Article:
I do want to make one point: I am no friend of organized religion. Some people think that, to be religious, you need to go to church and follow some prescribed ancient ritual. I disagree. I do go to church and follow the rituals because I enjoy it. But in the end, redemption and salvation can only be achieved by the individual. Merely having a priest say you are forgiven of your sins is meaningless if the individual does not truly repent. Merely eating communion wafers and drinking the wine is useless if one does not believe.

          This is probably way more than you had anticipated. Seems like my “stick to the basics” is still me rambling. :-P

          I have friends who do not understand my beliefs. That is fine. They do question my faith or challenge me to “prove” God exists. My typical answer is this: What have I got to lose? Best case scenario, the is a God, there is a Heaven, and I am Redeemed. Worst case scenario, there is no God and I cease to exist. Either way, you would be there to tell me ‘I told you so.’ :-P

          • Jon – I appreciate the explanation and no it was not too long or detailed and yes I very much respect the tenets you ascribe to.

            I started out Catholic, then Baptist and then Episcopal.

            None of them “took” and my view is now that most of us know the difference between right and wrong and other basic morals that often come down to whether you would like to be treated as you are treating others.

            but where does your Libertarianism come from if not your religion?

          • Libertarianism, for me, is fairly new. I’ve only started identifying myself as such in the past three years or so. For the longest time, I called myself a conservative and a Republican. As I learned more and more about the GOP and modern conservatism, I found I had serious moral issues with some of their goals (anti-gay marriage, for example, or anti-abortion) and all of their methods. So, I left the GOP and joined the Democratic party, seeing how their social goals were more in line with my own views. As I got to know more about the Democratic party, I found I had serious moral issues with their methods. So I left the Democratic party and have been floating aimlessly ever since (I have worked closely with the Libertarian party in the most recent election, but I do not officially belong to that party. I just don’t like paying membership dues).

            I think where religion comes in is the fact I am a nonviolent person. Whenever an emotion is used in context to God, it is always love (He loved the world so much He sent his only son to be among us and to die with us so we may be saved, John 3:16). Love is what makes humanity most divine. The 10 Commandments can be broken down into 2: Love God and Love Humanity. They say God created Man. Well, how are children brought into this world? Though the love expressed by a man and a woman. How can a child best be raised? By a loving family. Love is divinity and it is when we love that we are most divine.

            Love, I feel, excludes force. If I truly love my neighbor as I do myself, than I cannot force him to do anything. I can try to convince him, but if he is unswayed by my actions, that does not allow me to force him to try to see the light.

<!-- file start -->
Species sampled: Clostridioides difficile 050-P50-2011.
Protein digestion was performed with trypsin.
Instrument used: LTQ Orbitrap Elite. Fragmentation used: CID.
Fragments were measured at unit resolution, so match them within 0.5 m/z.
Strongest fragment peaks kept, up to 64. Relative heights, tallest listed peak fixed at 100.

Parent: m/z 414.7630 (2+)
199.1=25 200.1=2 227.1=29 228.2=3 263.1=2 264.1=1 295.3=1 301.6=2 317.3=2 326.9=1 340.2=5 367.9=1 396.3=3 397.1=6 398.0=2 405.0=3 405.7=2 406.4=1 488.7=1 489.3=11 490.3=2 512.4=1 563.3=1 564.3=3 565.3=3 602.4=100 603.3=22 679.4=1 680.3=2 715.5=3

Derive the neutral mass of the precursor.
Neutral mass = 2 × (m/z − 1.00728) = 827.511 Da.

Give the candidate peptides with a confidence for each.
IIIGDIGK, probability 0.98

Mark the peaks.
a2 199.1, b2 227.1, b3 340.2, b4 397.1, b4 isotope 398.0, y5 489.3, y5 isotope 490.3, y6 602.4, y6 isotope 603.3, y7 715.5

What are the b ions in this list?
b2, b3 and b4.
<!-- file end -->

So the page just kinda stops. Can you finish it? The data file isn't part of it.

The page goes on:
The story of Jesus and the Apostles is not a violent story. In the Gospels, Jesus is always holding back the Apostles from violent acts, whether it be preventing Peter from killing a soldier in the Garden of Gethsemane, or rebuking the Apostles for complaining about others healing in Jesus’ name. How I read the Gospels is of a control of man’s inner desire to control his surroundings. The 12 are very impulsive and Jesus is there to control them and to teach them to turn the other cheek, so to speak. I guess that is what I see for all of us: impulse control.

            Did that make any sense? Or am I just rambling. This is hard to articulate.

          • No, you are making perfect sense and I very much appreciate you sharing it.

            I knew for the git go – that you were different from a lot of the Libertarian types who frequent these pages and the more I learn about you the more I respect you.

            Can’t say that about all the others… :-)

          • Oh, figures, that one posts.

            Maybe need to split this up

            First half:

            They’re good people. Just…aggressive.

            I try to be more calculating and careful with my words on the Internet. You cannot look into my eyes or see my face, which makes communication so much more difficult. I have found we, as a species, communicate much more with our bodies than we do with our words. When body language is taken out of the equation, one can very easily misinterpret the motives of the speaker.

            I know I can sometimes come off as a jerk. Hell, maybe I am a jerk and just am deceiving myself. Who knows?

          • Second half:

            Let me tell a quick story on my economic and political views (I promise it is quick):

            Last February, I went down to Las Vegas with a former professor of mine. He is a true Keynesian: he generally believes that markets operate best when free, but in a time of a bust, the government can/should step in to right the ship.

          • Well, the ending goes like this: I think Keynes was on to something. I’ve just not the right people with the right knowledge to implement it.